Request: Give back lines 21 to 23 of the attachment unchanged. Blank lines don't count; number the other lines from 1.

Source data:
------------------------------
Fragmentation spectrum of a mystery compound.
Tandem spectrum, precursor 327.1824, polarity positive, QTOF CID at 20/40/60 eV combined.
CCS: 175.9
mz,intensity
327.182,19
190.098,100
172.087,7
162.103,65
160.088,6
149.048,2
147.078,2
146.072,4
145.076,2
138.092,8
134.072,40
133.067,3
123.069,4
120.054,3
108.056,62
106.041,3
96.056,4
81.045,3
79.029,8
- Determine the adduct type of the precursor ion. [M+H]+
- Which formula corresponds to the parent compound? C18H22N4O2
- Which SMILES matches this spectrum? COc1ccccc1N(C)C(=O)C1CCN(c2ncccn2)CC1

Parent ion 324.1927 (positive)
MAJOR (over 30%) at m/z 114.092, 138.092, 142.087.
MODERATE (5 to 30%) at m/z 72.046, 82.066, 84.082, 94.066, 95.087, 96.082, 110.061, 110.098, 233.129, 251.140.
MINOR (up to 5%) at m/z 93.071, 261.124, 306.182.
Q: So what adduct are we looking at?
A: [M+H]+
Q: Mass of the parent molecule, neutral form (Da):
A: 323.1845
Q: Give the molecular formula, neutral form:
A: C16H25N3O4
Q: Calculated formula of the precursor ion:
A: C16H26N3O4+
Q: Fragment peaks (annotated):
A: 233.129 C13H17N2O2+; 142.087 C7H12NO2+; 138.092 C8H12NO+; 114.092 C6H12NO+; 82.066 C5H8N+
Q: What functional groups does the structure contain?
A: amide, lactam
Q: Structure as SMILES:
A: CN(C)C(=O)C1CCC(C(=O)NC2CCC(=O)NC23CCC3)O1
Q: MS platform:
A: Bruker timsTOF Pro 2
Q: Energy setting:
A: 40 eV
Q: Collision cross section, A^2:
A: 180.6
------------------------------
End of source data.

96.056,4
81.045,3
79.029,8